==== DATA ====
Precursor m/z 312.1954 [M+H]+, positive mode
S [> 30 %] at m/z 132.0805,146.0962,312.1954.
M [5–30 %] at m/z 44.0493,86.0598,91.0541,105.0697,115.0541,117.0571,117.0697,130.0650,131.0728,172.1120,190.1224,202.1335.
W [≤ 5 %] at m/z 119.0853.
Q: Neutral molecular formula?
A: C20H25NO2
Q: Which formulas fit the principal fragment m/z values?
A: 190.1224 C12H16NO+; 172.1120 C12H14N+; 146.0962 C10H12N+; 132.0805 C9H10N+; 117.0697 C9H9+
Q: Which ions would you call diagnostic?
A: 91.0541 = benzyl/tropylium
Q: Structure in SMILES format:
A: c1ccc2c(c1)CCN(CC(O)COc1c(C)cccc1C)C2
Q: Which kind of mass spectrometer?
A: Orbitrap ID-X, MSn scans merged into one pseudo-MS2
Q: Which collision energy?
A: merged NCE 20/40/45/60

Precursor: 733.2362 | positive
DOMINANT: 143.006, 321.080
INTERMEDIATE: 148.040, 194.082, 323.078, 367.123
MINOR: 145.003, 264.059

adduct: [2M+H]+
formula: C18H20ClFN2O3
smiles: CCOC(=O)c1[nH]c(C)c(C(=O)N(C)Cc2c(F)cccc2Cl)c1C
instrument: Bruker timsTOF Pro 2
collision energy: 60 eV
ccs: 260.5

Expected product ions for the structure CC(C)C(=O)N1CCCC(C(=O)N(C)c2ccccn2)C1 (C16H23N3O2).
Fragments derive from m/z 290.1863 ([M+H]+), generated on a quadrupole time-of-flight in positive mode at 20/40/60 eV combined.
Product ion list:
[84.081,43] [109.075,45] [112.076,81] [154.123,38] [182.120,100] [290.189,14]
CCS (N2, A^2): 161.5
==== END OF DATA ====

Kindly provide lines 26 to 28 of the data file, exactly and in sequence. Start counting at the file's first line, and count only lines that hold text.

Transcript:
ccs: 260.5

Expected product ions for the structure CC(C)C(=O)N1CCCC(C(=O)N(C)c2ccccn2)C1 (C16H23N3O2).
Fragments derive from m/z 290.1863 ([M+H]+), generated on a quadrupole time-of-flight in positive mode at 20/40/60 eV combined.